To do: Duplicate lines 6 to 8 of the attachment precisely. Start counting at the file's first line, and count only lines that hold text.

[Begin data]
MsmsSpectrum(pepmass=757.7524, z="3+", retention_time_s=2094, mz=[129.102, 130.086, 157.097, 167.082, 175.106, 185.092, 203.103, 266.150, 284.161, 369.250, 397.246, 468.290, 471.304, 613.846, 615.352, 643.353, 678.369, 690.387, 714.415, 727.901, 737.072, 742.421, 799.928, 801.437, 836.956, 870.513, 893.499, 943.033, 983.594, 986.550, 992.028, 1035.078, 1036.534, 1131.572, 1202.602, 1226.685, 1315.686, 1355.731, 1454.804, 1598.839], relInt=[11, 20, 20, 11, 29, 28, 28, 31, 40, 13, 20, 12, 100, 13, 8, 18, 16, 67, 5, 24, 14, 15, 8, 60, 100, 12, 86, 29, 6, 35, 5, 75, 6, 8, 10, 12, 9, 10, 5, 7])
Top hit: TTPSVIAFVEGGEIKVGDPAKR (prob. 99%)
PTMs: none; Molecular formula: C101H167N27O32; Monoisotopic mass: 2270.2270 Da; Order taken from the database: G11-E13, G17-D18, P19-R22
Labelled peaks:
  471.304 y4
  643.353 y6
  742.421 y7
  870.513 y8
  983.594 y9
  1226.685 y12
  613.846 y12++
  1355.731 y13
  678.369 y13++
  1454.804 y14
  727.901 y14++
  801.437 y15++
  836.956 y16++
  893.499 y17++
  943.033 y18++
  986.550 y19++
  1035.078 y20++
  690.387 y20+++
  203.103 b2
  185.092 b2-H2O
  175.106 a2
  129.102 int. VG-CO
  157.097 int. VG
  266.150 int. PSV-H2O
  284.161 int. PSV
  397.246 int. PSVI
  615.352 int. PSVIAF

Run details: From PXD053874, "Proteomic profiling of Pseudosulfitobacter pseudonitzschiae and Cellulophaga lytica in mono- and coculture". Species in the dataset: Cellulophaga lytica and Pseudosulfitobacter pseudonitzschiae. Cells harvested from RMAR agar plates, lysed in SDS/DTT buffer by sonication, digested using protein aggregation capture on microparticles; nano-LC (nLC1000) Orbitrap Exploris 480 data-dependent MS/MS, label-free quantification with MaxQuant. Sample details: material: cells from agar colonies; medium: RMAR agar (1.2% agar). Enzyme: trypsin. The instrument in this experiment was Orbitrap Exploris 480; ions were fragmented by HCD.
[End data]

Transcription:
  643.353 y6
  742.421 y7
  870.513 y8